Tips for pressure washing your car

Tips for pressure washing your car

Pressure washers are a quick and effective way of cleaning your car, but care and preparation is crucial. Here are our useful tips for when using a pressure washer on your vehicle.

A pressure washer can be a quick and easy way to thoroughly clean the exterior of your car, especially when compared to a hand wash.

In this guide, we offer tips on the best way to pressure wash your car, including what kit is best to use, what steps are best to follow and potential mistakes to avoid.

Choosing the right pressure washer

There are different types of jet washer which you can find to buy at stores or when you visit a self-service car wash.

Ideally you’ll want a pressure washer with a long hose and variable jet nozzle settings. Having the long hose should make it easier to cover more of the car in a shorter space of time, while having variable nozzle settings will also make it lot safer when cleaning more vulnerable parts of the car.

You’ll need foam cleaner in order to do a proper pressure wash of your car, so it’d be a good idea to get a jet washer with an attachable foamer bottle. This’ll be easier than having to carry a container with the cleaner around separately.

Finally, if you can, get a nozzle attachment for your pressure washer that allows you to change the direction of the spray. This will make it a lot easier to get at your car’s hard-to-reach places such as inside the wheel arches.

Washing the car

When first spraying the bodywork with your jet washer, the best setting to use is one that sprays about two to three inches wide. This should be powerful enough to rid the car’s body of its top layer of grit and grime, without taking off the paintwork along with it.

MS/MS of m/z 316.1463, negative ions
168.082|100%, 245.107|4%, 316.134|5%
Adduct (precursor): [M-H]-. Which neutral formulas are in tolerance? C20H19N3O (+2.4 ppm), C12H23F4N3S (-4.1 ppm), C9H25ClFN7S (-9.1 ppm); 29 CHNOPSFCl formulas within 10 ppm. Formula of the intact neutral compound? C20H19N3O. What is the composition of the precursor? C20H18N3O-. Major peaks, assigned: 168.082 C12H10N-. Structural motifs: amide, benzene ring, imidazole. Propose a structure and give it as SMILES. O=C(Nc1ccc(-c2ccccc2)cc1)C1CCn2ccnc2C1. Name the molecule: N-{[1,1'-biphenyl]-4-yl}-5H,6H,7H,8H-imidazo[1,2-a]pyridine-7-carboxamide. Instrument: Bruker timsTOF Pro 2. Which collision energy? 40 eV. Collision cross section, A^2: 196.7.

A slightly less powerful setting is recommended for the more fragile parts of the car including the windows, lights and mirrors.

If the jet washer you have doesn’t have adjustable pressure settings, then just stand further away from the car when dealing with more delicate parts. Standing about three feet from the vehicle should be safe.

When you first turn on the jet washer, it’s wise to point it somewhere away from the car (preferably the ground) as the initial burst of water can be stronger than the usual setting applied.

Once you've given the car its first rinse over, it’s time to apply the foam cleaner to your jet washer. Either set the nozzle to its widest and least powerful setting, or remove the nozzle altogether, before coating the entire car with a layer of the foam cleaner.

Leave the foam cleaner on the car for a few moments before you rinse it off but don’t leave it on so long that it starts to dry up.

If at this point there’s still some stubborn dirt or grease still on the car, it’s best to go over this with an attachable car brush. If you’re planning on using the same brush to cover the bodywork and the wheels plus wheel arches, then it’s better to do the former first. Once you’ve finished with the brush, give it a good rinse to make sure you get all the grit out of it.

When the brush is finished with, give the car another rinse off with pressure washer. Again, use a slightly higher pressure setting for the bodywork then you would for the glass and other sensitive areas.

Things to avoid

If you plan on using your own pressure washer on your car, then don’t use the most pointed of the nozzle attachments. It will probably be too strong and can damage your car’s paintwork.

It’s also much safer to have your car on a concrete surface when using a pressure washer on it. If the vehicle is on gravel then you could end up hitting the paintwork with stones. Don’t spend much time spraying around panel gaps either, as these areas are susceptible to leakage, especially if it it’s an older car.

Avoid using a strong spray setting on areas where paint is chipped or on old tyres, and make sure all windows and the boot are closed properly. To avoid serious damage, never use the pressure washer to spray the engine bay or any part of the car’s interior.

Finally, it’s recommended that you avoid letting children use a pressure washer, even if they really want to have a go. It’s simply safer to leave it up to adults.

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